Kerman University of Medical Sciences

Document Type: Original Article


1 Research Center for Social Determinants of Health, Institute for Futures Studies in Health, Kerman University of Medical Sciences, Kerman, Iran

2 HIV/STI Surveillance Research Center, and WHO Collaborating Center for HIV Surveillance, Institute for Futures Studies in Health. Kerman University of Medical Sciences. Kerman, Iran


Background: Social capital (SC) is one of the most important assets and a vital determinant of sustainable
development of any country. The aim of this study was to determine the prevalence and the relationship
between SC and substance use (SU) in Southeast Iranian adolescents.
Methods: This cross-sectional study was conducted among high school students in three cities located in south
east of Iran. We recruited 600 adolescents (329 girls and 271 boys) through multistage sampling during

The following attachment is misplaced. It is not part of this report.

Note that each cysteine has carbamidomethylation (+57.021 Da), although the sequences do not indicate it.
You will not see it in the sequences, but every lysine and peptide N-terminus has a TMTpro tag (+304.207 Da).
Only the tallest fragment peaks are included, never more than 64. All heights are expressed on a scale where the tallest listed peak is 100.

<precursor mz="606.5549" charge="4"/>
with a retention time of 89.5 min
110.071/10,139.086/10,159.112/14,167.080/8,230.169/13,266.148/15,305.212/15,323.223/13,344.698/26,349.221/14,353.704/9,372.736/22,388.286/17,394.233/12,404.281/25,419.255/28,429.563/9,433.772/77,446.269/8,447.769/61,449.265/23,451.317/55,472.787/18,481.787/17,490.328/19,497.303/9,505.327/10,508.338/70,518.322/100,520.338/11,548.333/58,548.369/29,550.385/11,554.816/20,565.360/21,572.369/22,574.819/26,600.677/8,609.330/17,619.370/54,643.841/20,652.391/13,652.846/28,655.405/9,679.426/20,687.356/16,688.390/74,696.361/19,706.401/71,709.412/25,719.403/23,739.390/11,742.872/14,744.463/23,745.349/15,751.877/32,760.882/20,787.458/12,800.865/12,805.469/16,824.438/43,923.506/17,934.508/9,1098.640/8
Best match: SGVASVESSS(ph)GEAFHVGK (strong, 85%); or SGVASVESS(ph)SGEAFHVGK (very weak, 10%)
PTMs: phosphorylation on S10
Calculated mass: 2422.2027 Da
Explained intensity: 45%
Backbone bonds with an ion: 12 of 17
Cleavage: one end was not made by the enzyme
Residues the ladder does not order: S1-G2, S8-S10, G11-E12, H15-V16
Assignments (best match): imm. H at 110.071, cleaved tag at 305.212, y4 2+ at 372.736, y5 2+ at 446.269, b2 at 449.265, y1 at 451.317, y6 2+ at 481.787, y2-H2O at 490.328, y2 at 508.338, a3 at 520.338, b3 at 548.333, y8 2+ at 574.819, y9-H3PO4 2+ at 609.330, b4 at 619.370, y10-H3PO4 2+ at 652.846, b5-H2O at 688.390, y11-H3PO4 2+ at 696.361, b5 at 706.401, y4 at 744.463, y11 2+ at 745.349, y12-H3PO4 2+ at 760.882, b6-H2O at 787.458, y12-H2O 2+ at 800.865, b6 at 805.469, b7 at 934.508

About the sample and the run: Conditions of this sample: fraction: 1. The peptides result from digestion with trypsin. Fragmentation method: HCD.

September to November 2018. The data collection instrument was a self-administered standardized
questionnaire that included basic demographic characteristics, SC constructs items, and questions about SU
behavior in the participants.
Findings: The mean SC score among boys and girls studied was 3.46 and 3.33, respectively (from 5 score).
Among the SC constructs, respectively, the lowest and highest score belonged to social trust and [2.84 in girls
and 2.98 in boys with 95% confidence interval (CI) of 0.06-0.21, P < 0.001] and bonding to family (3.92 in
girls and 4.25 in boys with 95% CI of 0.22-0.44, P < 0.001). The ever use prevalence of at least one substance
abuse was 55.9% (n = 181) for boys and 36.6% (n = 68) for girls. Hookah (41.8%) and alcohol (16.9%) were the
most substances abused by participants. One-point increase in score of the constructs of social participation,
social cohesion, bonding with family, and bonding with schools was associated with a reduce of 17%, 22%, 26%,
and 46% in the probability of ever SU, respectively.
Conclusion: There was a strong relationship between SU and SC. Thus, rising SC as an effective communitybased and indirect approach can help policy makers and professionals in preventing SU in Iran. However, prior
to any intervention, identification of more causality may be required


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